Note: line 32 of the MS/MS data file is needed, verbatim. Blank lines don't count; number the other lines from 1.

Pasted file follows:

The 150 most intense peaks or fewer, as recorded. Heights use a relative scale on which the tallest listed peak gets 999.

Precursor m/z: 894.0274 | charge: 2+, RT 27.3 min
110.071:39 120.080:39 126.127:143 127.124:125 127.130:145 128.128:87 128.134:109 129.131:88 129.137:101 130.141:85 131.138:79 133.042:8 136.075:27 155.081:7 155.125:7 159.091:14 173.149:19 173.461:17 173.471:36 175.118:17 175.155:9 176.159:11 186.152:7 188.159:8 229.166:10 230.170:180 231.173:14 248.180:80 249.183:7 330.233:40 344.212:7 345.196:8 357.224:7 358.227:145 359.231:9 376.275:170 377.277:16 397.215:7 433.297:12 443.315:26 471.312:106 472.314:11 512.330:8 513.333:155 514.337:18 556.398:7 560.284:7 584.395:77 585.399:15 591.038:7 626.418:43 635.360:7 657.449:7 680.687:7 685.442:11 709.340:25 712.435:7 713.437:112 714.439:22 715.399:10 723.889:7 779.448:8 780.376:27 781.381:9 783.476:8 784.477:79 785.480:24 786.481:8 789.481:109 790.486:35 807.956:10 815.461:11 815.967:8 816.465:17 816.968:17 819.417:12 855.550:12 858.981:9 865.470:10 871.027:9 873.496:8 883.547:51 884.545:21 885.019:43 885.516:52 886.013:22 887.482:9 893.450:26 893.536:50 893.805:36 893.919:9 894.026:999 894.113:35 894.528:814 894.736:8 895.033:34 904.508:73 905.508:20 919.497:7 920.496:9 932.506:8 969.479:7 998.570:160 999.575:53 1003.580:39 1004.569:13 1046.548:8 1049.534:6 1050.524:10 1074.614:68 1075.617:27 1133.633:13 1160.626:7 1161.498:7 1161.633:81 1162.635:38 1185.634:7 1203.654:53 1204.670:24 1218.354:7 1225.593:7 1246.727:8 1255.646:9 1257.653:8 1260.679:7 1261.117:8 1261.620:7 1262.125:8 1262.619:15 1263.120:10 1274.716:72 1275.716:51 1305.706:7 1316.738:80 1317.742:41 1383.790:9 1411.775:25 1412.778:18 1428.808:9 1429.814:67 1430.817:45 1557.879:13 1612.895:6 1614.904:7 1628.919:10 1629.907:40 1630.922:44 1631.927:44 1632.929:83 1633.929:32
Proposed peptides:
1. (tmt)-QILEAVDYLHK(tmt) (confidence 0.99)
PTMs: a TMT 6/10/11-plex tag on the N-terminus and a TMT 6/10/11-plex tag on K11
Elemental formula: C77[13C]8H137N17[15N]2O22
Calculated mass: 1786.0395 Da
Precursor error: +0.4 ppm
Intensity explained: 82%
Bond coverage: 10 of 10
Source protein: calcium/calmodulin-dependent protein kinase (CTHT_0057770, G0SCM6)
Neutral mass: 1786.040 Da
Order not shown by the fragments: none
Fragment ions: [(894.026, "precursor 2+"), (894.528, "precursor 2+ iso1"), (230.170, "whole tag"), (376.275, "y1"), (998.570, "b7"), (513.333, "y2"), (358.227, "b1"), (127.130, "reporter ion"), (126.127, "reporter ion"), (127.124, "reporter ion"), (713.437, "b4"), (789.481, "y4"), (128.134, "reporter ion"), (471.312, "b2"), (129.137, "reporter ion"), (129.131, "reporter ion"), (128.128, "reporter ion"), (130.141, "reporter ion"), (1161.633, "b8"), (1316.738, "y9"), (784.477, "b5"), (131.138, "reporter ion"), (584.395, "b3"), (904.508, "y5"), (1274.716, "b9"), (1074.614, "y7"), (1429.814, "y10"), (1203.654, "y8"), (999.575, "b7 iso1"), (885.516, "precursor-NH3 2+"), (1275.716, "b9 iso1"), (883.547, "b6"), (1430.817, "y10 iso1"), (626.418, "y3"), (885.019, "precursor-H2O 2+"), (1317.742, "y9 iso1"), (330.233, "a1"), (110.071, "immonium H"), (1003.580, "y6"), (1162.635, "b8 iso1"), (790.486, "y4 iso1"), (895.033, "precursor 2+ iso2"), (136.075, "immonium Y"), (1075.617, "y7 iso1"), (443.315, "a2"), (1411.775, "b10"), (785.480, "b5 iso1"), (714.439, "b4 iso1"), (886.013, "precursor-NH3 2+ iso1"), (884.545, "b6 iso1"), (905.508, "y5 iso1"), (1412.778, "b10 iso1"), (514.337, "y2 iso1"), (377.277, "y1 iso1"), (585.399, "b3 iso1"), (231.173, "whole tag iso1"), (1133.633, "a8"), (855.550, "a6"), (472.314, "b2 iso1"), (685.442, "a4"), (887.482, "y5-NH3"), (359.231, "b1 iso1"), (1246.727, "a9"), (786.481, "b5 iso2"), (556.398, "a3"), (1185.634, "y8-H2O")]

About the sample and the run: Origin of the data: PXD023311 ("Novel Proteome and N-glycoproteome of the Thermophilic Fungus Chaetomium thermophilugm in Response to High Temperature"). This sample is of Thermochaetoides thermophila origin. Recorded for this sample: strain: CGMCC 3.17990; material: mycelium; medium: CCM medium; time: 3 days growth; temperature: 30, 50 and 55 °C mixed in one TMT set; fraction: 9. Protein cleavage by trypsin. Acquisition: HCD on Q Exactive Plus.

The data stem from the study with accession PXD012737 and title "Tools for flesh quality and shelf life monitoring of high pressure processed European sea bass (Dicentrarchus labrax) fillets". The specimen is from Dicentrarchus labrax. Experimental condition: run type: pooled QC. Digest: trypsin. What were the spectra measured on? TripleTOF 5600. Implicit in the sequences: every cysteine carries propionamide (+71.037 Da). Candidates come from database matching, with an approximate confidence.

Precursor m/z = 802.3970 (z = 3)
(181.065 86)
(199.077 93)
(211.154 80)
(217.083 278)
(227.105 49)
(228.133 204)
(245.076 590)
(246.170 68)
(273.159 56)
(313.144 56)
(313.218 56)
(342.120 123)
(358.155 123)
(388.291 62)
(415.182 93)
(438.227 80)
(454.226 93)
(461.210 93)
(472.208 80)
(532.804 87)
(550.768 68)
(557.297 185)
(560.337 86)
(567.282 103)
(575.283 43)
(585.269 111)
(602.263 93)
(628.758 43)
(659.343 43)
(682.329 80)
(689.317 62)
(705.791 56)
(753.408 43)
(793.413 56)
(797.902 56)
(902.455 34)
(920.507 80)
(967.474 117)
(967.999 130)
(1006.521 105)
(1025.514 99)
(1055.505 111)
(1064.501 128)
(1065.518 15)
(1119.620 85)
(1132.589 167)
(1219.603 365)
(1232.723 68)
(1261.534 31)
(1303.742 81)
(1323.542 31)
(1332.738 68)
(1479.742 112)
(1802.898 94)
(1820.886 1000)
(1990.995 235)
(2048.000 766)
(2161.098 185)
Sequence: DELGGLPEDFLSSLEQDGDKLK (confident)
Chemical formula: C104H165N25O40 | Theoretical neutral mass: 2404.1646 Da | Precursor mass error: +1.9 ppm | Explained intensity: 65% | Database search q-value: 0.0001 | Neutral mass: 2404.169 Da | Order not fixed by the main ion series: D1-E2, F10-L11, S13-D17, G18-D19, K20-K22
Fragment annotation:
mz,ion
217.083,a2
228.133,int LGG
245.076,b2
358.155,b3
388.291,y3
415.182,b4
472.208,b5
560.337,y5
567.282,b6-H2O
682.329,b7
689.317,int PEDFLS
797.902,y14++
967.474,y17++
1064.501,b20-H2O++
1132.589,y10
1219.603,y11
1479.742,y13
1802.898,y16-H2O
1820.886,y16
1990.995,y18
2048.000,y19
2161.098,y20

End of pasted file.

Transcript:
(388.291 62)